AASHTO Journal, 12 June 2015
The average U.S. price of gasoline has flattened in the past two weeks after a long ascent throughout the spring and diesel prices have edged downward, in keeping with predictions by energy market analysts that prices could peak around Memorial Day.
That is the biggest driving holiday of the year for households getting on the road at or near the end of the school year. It also marks the end of the period when refineries and fueling stations have switched over to higher-cost gasoline blended for summer air quality requirements.
The Energy Information Administration said the national average gasoline price was $2.780 a gallon in both the weeks ending June 8 and June 1, after a mild increase of just 0.6-cent from $2.774 in the week ending May 25. Before that, gas prices had been rising by at least several cents nearly every week for months.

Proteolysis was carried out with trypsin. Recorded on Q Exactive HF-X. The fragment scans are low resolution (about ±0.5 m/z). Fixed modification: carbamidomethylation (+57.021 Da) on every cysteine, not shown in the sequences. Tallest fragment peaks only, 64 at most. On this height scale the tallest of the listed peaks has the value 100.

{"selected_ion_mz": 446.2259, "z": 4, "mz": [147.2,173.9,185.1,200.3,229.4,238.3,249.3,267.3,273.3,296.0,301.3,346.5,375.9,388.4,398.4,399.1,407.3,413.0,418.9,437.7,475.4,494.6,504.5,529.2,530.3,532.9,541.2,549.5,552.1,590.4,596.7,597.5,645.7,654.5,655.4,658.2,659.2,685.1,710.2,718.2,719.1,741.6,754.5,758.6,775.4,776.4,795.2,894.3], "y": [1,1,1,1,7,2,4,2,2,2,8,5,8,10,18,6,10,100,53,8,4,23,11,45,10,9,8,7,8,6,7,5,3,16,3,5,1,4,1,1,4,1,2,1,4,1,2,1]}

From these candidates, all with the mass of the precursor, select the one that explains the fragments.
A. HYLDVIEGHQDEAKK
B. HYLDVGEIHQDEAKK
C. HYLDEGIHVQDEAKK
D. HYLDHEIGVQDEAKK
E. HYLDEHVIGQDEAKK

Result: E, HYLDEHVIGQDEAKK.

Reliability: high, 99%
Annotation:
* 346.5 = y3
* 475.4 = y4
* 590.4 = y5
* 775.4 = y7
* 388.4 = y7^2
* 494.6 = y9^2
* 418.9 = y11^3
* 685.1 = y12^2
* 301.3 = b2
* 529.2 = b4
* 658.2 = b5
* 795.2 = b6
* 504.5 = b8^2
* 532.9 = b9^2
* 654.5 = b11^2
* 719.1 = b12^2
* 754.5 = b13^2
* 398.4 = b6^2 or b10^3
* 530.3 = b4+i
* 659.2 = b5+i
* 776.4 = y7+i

The average pump price so far in June is 89.4 cents below what consumers were paying for a gallon of gas one year ago, the EIA said, even though it is up more than 70 cents from the Jan. 26 low of $2.044. So even after the sustained rise this spring, gasoline is priced lower than it was during the first 11 months of 2014 and lower than any prior year since late 2010.
The EIA said diesel’s average price at U.S. fueling stations fell 2.5 cents in the week ending June 8 to $2.884 a gallon, after falling 0.5 cent the previous week.
Diesel’s price changes have been more moderate than those of gasoline in recent months, with the EIA’s average weekly price moving from a 2015 high of $3.137 on Jan. 5 to a low of $2.754 on April 13.
Since diesel is heavily used by commercial truck fleets that quickly adjust their fuel surcharges on freight shipments to the EIA numbers, this year’s diesel price trend has mainly resulted in much lower fuel fees in the supply chain. The latest average pump price, the EIA said, is $1.008 lower than what truckers paid for the fuel a year ago.